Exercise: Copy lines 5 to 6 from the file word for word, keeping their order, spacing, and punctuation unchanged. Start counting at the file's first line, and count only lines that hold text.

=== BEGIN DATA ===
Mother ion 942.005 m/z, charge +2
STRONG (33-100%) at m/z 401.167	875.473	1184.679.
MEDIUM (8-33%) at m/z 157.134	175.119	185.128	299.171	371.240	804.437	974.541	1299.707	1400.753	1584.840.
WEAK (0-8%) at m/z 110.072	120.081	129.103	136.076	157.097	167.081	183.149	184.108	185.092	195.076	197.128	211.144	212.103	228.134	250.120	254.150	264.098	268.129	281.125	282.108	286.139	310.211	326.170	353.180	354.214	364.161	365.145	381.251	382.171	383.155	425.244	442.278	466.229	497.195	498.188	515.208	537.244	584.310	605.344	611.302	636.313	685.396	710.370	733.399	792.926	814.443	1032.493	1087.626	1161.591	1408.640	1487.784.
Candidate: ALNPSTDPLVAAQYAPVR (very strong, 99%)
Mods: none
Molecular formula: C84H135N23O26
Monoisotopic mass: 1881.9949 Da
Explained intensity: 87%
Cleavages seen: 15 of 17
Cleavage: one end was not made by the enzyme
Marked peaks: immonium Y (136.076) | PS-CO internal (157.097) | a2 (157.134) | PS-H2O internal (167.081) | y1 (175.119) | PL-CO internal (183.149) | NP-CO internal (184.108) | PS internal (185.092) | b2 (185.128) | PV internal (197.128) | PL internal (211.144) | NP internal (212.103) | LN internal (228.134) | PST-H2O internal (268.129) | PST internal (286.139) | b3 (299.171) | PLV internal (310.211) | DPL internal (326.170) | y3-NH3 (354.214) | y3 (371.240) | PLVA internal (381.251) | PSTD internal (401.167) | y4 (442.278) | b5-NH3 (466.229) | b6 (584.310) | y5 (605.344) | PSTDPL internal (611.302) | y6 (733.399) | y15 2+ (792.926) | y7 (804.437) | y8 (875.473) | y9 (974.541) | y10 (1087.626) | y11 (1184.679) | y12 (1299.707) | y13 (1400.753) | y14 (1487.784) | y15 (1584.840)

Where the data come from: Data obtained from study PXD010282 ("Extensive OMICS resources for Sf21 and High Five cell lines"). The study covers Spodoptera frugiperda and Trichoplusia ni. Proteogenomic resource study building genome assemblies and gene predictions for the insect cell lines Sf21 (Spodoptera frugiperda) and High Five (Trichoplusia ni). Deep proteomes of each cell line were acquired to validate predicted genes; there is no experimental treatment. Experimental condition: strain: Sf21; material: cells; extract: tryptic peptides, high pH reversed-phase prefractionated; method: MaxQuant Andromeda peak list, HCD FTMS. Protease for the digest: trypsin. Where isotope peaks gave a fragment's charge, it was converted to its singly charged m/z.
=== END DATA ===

Candidate: ALNPSTDPLVAAQYAPVR (very strong, 99%)
Mods: none